‘It is a Forever Stigma’ The role of gender discrimination in the Syrian government’s detention and torture system

The government of the Syrian Arab Republic has wielded a vast detention and torture system over its citizens for decades, the terror of which is felt by Syrians inside and outside the country to the present day. In 2011, the torture perpetrated by government officials was one of the sparks that ignited the Syrian revolution, with some of the earliest protests breaking out in response to the detention and torture of teenage boys in Dara’a. Since that time, the government has ramped up its practice of arbitrary detention and torture to an industrial scale. As many as 155,604 people have been imprisoned since the start of the uprising and outbreak of armed conflict, and it is estimated that over 17,000 have been killed in government detention facilities. The actual number of victims is impossible to calculate and many entities, including United Nations (UN) investigative mechanisms, do not even provide estimates.

It is well-recognised that people of all genders number among the victims of torture in Syria, and that women, girls, men, boys, and non-binary people suffer in distinct ways behind the walls of detention centres. However, the extent to which gender discrimination pervades the detention system, and animates the actions of individual perpetrators within it, has been insufficiently documented. Yet gender is one of the main factors determining the treatment that detainees receive at the hands of government officials. With the Syrian government coming under increasing scrutiny in courts throughout the world, including the International Court of Justice (ICJ), the role of gender discrimination in driving the government’s actions cannot be neglected. In fact, understanding the role of gender discrimination unlocks a systematic approach for analysing – and indicting – the Syrian government’s actions.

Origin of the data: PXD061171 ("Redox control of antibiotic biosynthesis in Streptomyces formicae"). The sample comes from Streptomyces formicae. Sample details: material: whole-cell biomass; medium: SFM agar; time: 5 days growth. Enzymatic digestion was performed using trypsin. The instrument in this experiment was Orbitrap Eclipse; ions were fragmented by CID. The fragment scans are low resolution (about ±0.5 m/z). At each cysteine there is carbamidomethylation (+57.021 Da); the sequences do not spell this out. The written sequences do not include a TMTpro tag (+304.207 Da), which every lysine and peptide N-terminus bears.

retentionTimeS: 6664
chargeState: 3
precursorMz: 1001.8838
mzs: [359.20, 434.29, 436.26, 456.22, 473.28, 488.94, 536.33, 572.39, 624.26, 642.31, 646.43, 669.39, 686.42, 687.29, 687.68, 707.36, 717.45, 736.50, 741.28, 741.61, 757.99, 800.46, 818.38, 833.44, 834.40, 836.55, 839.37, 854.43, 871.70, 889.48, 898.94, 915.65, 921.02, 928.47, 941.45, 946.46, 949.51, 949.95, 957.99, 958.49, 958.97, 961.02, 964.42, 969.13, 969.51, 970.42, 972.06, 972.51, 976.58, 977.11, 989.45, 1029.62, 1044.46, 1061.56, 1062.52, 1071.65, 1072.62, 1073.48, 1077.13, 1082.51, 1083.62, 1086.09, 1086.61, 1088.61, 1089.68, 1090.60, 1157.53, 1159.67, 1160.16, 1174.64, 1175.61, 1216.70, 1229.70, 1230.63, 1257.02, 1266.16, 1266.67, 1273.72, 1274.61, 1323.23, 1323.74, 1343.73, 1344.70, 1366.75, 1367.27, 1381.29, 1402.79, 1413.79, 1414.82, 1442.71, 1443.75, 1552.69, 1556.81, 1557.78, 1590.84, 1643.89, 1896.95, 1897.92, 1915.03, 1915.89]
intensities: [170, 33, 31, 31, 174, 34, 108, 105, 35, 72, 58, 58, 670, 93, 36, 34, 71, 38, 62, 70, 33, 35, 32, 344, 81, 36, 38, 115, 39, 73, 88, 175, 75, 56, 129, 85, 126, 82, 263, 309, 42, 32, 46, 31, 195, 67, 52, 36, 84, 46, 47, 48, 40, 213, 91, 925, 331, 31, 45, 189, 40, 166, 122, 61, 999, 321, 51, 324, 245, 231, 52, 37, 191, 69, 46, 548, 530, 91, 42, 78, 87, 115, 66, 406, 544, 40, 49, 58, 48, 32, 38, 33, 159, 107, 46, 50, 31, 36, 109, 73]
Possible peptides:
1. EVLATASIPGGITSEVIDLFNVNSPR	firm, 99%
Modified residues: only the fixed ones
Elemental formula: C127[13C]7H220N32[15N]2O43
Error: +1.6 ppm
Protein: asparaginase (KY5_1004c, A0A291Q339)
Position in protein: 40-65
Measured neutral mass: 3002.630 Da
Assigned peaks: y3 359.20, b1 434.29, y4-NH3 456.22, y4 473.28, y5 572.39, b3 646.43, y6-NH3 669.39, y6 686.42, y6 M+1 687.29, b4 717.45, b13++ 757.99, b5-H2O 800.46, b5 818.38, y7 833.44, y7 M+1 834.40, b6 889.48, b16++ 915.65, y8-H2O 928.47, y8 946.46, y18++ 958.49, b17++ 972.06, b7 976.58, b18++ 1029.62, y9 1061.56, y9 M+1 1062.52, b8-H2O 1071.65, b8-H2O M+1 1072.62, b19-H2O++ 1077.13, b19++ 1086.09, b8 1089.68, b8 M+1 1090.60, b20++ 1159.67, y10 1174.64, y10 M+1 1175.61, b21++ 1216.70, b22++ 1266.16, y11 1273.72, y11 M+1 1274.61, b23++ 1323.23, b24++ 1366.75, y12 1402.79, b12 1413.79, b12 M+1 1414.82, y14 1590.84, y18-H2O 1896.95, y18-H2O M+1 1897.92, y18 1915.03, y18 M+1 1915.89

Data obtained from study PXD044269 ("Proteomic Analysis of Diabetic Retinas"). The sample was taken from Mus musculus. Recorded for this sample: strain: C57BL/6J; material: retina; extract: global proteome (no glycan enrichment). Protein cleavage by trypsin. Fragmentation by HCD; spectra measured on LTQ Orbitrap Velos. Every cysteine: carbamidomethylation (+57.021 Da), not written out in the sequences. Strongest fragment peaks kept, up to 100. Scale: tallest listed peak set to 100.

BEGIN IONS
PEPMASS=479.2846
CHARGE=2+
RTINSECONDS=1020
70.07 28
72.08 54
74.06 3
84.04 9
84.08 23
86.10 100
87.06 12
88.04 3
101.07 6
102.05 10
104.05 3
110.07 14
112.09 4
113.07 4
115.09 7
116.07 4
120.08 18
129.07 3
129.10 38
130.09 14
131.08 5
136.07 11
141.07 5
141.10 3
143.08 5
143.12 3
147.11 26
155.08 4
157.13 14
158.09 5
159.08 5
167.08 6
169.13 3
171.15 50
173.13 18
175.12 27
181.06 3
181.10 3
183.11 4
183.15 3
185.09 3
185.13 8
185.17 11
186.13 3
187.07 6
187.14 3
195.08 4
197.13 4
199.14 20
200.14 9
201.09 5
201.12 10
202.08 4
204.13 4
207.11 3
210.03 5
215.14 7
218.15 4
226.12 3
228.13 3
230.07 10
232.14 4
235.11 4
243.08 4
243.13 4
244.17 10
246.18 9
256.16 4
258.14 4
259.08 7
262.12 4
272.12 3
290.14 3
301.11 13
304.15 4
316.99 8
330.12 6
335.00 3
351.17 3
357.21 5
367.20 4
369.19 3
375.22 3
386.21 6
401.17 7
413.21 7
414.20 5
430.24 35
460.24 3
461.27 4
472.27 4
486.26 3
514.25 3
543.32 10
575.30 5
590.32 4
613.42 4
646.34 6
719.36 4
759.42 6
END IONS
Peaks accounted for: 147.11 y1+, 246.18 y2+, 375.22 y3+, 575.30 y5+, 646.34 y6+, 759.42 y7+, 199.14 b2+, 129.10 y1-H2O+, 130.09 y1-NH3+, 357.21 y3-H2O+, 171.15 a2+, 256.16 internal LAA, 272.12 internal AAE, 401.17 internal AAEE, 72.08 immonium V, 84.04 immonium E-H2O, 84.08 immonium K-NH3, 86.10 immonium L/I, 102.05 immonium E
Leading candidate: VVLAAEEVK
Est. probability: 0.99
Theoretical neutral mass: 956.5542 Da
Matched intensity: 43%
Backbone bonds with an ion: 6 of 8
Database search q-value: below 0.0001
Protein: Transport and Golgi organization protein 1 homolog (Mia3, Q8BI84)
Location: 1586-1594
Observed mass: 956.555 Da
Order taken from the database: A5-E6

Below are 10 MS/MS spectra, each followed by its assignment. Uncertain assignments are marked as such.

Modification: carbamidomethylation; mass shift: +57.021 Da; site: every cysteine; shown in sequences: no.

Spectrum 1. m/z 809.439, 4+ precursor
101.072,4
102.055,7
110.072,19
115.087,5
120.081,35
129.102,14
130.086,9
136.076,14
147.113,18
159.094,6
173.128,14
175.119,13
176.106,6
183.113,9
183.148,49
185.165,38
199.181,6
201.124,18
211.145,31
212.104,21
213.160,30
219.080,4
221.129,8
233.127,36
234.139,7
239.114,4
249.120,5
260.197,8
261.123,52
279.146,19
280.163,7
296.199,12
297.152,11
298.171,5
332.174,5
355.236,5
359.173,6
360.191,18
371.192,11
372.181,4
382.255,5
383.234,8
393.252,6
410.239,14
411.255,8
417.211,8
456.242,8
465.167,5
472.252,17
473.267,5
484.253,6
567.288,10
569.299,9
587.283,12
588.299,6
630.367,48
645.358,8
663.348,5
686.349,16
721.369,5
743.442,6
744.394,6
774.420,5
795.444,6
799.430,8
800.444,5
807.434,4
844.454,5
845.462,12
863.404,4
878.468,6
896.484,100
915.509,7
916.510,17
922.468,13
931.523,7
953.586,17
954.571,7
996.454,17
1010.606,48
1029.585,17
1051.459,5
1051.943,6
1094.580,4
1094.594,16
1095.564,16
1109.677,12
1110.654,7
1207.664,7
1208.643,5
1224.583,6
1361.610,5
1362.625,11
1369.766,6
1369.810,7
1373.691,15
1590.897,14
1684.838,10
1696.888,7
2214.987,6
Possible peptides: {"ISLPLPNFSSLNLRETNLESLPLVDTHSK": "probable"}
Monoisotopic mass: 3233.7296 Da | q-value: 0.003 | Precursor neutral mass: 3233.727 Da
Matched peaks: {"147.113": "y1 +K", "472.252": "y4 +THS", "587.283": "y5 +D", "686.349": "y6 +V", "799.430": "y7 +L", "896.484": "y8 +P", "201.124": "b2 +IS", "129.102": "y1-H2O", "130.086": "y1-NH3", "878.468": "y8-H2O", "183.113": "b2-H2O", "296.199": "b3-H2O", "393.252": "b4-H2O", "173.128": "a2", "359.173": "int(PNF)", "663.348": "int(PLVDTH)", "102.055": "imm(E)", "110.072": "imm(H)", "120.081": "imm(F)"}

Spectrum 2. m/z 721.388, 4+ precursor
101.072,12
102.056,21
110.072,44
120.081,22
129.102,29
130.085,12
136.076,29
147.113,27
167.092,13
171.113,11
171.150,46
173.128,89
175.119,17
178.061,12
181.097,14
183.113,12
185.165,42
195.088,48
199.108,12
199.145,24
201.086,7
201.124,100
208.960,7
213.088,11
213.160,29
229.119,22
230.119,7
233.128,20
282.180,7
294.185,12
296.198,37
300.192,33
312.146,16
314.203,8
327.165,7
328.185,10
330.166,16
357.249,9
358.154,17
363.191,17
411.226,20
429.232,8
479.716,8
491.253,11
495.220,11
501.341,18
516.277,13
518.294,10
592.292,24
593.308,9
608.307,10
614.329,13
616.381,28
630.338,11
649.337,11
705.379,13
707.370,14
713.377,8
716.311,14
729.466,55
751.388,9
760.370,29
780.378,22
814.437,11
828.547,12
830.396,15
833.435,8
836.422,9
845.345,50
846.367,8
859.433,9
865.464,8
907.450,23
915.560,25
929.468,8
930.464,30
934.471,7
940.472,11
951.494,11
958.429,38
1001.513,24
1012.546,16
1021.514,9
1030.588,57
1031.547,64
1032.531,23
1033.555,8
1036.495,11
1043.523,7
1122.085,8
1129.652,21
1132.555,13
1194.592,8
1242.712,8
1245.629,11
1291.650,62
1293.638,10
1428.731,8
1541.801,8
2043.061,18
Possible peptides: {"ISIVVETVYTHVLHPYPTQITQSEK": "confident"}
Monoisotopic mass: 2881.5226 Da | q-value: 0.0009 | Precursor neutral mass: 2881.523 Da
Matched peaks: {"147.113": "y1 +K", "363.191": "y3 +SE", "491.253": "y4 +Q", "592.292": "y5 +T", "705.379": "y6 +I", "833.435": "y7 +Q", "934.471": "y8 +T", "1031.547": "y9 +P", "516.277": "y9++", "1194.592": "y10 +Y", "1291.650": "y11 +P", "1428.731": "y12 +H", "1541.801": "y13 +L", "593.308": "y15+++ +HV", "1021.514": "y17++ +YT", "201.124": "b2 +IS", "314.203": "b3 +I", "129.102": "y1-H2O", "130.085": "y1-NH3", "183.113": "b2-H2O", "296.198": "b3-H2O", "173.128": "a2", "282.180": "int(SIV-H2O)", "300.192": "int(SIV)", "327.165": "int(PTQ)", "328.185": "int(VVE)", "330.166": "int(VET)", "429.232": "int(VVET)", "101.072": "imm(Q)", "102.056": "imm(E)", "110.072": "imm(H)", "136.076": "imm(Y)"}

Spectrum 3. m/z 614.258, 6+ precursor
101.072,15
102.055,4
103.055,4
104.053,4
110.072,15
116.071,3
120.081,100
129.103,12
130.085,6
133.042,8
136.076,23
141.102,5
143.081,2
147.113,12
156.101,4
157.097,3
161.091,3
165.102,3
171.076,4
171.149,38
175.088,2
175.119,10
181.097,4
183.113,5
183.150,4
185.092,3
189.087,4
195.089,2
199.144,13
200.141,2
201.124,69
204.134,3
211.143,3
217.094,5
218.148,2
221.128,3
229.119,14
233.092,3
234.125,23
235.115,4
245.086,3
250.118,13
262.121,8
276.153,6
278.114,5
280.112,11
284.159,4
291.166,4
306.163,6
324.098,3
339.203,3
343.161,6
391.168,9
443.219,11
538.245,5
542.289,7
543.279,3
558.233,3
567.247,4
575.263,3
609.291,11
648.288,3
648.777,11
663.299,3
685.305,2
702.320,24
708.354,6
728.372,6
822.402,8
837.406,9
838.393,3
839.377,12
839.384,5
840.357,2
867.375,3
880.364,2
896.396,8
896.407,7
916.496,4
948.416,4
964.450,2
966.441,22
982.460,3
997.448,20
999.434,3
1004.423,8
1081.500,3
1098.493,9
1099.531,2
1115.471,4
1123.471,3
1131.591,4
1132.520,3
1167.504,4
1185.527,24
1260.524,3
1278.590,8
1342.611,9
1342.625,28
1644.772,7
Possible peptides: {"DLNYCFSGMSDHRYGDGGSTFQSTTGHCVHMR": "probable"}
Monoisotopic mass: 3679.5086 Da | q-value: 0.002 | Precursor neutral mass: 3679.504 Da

This report demonstrates the role of gender discrimination in the Syrian government’s detention and torture system by recreating the detention experience through the words of 69 former detainees- 33 male detainees and 36 female detainees, including three children – who were captured by the system and spent a combined total of approximately 15,285 days (more than 41 years) in detention. The information provided by survivors shows that gender discrimination occurs from the moment of arrest and continues throughout the period of detention, influencing everything from the conditions in which detainees are held to the interrogation and torture methods inflicted upon them. The report concludes that gender discrimination is not peripheral to the way in which the system operates. It is central to the Syrian government’s purpose, revealing some of the main objectives behind the terror campaign that has been waged against the Syrian people for the past 13 and a half years, namely domination, humiliation, dehumanisation, and discord.